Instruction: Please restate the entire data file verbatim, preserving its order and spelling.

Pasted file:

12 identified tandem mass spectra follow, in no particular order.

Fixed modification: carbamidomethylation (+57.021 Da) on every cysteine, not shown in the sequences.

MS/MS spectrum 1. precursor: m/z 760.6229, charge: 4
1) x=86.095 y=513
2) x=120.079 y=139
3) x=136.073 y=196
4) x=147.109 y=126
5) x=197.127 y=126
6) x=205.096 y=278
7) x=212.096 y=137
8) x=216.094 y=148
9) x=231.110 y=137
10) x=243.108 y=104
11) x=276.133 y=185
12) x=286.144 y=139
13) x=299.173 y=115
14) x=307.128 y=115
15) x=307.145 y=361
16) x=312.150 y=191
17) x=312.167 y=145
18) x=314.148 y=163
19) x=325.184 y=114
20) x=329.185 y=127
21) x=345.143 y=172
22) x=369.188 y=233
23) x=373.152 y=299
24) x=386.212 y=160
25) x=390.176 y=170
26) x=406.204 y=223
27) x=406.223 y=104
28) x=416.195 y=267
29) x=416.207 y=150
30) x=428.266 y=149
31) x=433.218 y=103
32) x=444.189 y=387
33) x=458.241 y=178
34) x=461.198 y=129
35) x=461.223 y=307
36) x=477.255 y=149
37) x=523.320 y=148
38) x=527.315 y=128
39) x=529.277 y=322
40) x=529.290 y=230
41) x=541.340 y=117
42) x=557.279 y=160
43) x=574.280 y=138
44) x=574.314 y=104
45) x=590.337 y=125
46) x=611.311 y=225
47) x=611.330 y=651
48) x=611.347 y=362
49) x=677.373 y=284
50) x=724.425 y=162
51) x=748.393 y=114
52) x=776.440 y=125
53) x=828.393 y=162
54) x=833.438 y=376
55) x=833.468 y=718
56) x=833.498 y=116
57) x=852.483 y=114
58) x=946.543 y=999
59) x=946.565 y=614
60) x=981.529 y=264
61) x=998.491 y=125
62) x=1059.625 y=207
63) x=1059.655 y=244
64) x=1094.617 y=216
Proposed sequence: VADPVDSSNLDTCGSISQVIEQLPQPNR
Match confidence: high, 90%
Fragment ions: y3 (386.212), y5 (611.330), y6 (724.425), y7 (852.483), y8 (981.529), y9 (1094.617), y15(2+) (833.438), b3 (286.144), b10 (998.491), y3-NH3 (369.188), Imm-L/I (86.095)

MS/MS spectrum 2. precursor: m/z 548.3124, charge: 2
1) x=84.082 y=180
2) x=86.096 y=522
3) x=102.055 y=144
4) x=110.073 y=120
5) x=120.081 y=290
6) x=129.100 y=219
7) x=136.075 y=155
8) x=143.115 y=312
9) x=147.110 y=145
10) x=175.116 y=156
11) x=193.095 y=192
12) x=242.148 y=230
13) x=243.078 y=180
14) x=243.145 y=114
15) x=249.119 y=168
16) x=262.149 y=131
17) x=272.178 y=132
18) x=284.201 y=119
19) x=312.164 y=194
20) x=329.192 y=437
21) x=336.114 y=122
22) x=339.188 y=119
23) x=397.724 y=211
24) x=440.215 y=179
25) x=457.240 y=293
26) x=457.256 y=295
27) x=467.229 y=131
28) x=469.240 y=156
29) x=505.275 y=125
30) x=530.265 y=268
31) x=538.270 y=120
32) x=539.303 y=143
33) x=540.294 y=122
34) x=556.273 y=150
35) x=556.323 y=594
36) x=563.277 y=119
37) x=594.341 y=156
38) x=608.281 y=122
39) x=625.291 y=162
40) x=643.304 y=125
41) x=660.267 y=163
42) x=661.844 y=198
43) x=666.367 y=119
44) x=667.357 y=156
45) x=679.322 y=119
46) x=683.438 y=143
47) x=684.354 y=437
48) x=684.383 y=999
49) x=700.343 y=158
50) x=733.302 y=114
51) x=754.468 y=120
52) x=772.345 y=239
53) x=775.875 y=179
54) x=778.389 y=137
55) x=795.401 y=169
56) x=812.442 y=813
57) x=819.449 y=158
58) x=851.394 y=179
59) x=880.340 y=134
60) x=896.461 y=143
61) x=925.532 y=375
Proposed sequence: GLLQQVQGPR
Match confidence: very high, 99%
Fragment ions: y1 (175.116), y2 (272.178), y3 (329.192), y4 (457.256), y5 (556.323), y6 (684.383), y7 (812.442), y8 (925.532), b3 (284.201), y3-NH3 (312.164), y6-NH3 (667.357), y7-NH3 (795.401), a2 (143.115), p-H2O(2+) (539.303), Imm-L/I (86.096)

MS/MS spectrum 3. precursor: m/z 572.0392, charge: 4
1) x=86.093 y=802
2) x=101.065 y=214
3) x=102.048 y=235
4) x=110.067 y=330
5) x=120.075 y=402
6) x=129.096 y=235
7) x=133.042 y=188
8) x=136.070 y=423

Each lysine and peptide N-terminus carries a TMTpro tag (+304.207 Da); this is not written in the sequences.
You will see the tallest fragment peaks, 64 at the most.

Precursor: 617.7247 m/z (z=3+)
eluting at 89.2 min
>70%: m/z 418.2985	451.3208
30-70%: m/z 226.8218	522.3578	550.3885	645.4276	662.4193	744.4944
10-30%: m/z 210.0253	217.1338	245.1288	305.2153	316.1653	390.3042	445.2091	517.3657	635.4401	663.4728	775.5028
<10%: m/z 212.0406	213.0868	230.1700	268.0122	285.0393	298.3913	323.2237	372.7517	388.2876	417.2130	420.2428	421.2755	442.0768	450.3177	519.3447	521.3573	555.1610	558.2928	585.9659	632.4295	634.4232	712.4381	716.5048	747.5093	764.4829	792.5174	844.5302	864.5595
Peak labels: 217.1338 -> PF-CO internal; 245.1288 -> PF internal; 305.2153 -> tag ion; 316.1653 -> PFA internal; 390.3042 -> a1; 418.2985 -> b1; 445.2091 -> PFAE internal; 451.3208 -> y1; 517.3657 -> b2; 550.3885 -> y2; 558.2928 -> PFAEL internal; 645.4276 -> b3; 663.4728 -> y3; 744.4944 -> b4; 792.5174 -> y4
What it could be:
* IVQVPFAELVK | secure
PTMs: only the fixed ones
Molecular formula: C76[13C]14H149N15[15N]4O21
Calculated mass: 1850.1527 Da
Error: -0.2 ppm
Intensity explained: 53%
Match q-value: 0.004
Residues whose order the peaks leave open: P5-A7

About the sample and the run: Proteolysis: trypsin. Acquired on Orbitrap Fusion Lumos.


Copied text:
12 identified tandem mass spectra follow, in no particular order.

Fixed modification: carbamidomethylation (+57.021 Da) on every cysteine, not shown in the sequences.

MS/MS spectrum 1. precursor: m/z 760.6229, charge: 4
1) x=86.095 y=513
2) x=120.079 y=139
3) x=136.073 y=196
4) x=147.109 y=126
5) x=197.127 y=126
6) x=205.096 y=278
7) x=212.096 y=137
8) x=216.094 y=148
9) x=231.110 y=137
10) x=243.108 y=104
11) x=276.133 y=185
12) x=286.144 y=139
13) x=299.173 y=115
14) x=307.128 y=115
15) x=307.145 y=361
16) x=312.150 y=191
17) x=312.167 y=145
18) x=314.148 y=163
19) x=325.184 y=114
20) x=329.185 y=127
21) x=345.143 y=172
22) x=369.188 y=233
23) x=373.152 y=299
24) x=386.212 y=160
25) x=390.176 y=170
26) x=406.204 y=223
27) x=406.223 y=104
28) x=416.195 y=267
29) x=416.207 y=150
30) x=428.266 y=149
31) x=433.218 y=103
32) x=444.189 y=387
33) x=458.241 y=178
34) x=461.198 y=129
35) x=461.223 y=307
36) x=477.255 y=149
37) x=523.320 y=148
38) x=527.315 y=128
39) x=529.277 y=322
40) x=529.290 y=230
41) x=541.340 y=117
42) x=557.279 y=160
43) x=574.280 y=138
44) x=574.314 y=104
45) x=590.337 y=125
46) x=611.311 y=225
47) x=611.330 y=651
48) x=611.347 y=362
49) x=677.373 y=284
50) x=724.425 y=162
51) x=748.393 y=114
52) x=776.440 y=125
53) x=828.393 y=162
54) x=833.438 y=376
55) x=833.468 y=718
56) x=833.498 y=116
57) x=852.483 y=114
58) x=946.543 y=999
59) x=946.565 y=614
60) x=981.529 y=264
61) x=998.491 y=125
62) x=1059.625 y=207
63) x=1059.655 y=244
64) x=1094.617 y=216
Proposed sequence: VADPVDSSNLDTCGSISQVIEQLPQPNR
Match confidence: high, 90%
Fragment ions: y3 (386.212), y5 (611.330), y6 (724.425), y7 (852.483), y8 (981.529), y9 (1094.617), y15(2+) (833.438), b3 (286.144), b10 (998.491), y3-NH3 (369.188), Imm-L/I (86.095)

MS/MS spectrum 2. precursor: m/z 548.3124, charge: 2
1) x=84.082 y=180
2) x=86.096 y=522
3) x=102.055 y=144
4) x=110.073 y=120
5) x=120.081 y=290
6) x=129.100 y=219
7) x=136.075 y=155
8) x=143.115 y=312
9) x=147.110 y=145
10) x=175.116 y=156
11) x=193.095 y=192
12) x=242.148 y=230
13) x=243.078 y=180
14) x=243.145 y=114
15) x=249.119 y=168
16) x=262.149 y=131
17) x=272.178 y=132
18) x=284.201 y=119
19) x=312.164 y=194
20) x=329.192 y=437
21) x=336.114 y=122
22) x=339.188 y=119
23) x=397.724 y=211
24) x=440.215 y=179
25) x=457.240 y=293
26) x=457.256 y=295
27) x=467.229 y=131
28) x=469.240 y=156
29) x=505.275 y=125
30) x=530.265 y=268
31) x=538.270 y=120
32) x=539.303 y=143
33) x=540.294 y=122
34) x=556.273 y=150
35) x=556.323 y=594
36) x=563.277 y=119
37) x=594.341 y=156
38) x=608.281 y=122
39) x=625.291 y=162
40) x=643.304 y=125
41) x=660.267 y=163
42) x=661.844 y=198
43) x=666.367 y=119
44) x=667.357 y=156
45) x=679.322 y=119
46) x=683.438 y=143
47) x=684.354 y=437
48) x=684.383 y=999
49) x=700.343 y=158
50) x=733.302 y=114
51) x=754.468 y=120
52) x=772.345 y=239
53) x=775.875 y=179
54) x=778.389 y=137
55) x=795.401 y=169
56) x=812.442 y=813
57) x=819.449 y=158
58) x=851.394 y=179
59) x=880.340 y=134
60) x=896.461 y=143
61) x=925.532 y=375
Proposed sequence: GLLQQVQGPR
Match confidence: very high, 99%
Fragment ions: y1 (175.116), y2 (272.178), y3 (329.192), y4 (457.256), y5 (556.323), y6 (684.383), y7 (812.442), y8 (925.532), b3 (284.201), y3-NH3 (312.164), y6-NH3 (667.357), y7-NH3 (795.401), a2 (143.115), p-H2O(2+) (539.303), Imm-L/I (86.096)

MS/MS spectrum 3. precursor: m/z 572.0392, charge: 4
1) x=86.093 y=802
2) x=101.065 y=214
3) x=102.048 y=235
4) x=110.067 y=330
5) x=120.075 y=402
6) x=129.096 y=235
7) x=133.042 y=188
8) x=136.070 y=423

Each lysine and peptide N-terminus carries a TMTpro tag (+304.207 Da); this is not written in the sequences.
You will see the tallest fragment peaks, 64 at the most.

Precursor: 617.7247 m/z (z=3+)
eluting at 89.2 min
>70%: m/z 418.2985	451.3208
30-70%: m/z 226.8218	522.3578	550.3885	645.4276	662.4193	744.4944
10-30%: m/z 210.0253	217.1338	245.1288	305.2153	316.1653	390.3042	445.2091	517.3657	635.4401	663.4728	775.5028
<10%: m/z 212.0406	213.0868	230.1700	268.0122	285.0393	298.3913	323.2237	372.7517	388.2876	417.2130	420.2428	421.2755	442.0768	450.3177	519.3447	521.3573	555.1610	558.2928	585.9659	632.4295	634.4232	712.4381	716.5048	747.5093	764.4829	792.5174	844.5302	864.5595
Peak labels: 217.1338 -> PF-CO internal; 245.1288 -> PF internal; 305.2153 -> tag ion; 316.1653 -> PFA internal; 390.3042 -> a1; 418.2985 -> b1; 445.2091 -> PFAE internal; 451.3208 -> y1; 517.3657 -> b2; 550.3885 -> y2; 558.2928 -> PFAEL internal; 645.4276 -> b3; 663.4728 -> y3; 744.4944 -> b4; 792.5174 -> y4
What it could be:
* IVQVPFAELVK | secure
PTMs: only the fixed ones
Molecular formula: C76[13C]14H149N15[15N]4O21
Calculated mass: 1850.1527 Da
Error: -0.2 ppm
Intensity explained: 53%
Match q-value: 0.004
Residues whose order the peaks leave open: P5-A7

About the sample and the run: Proteolysis: trypsin. Acquired on Orbitrap Fusion Lumos.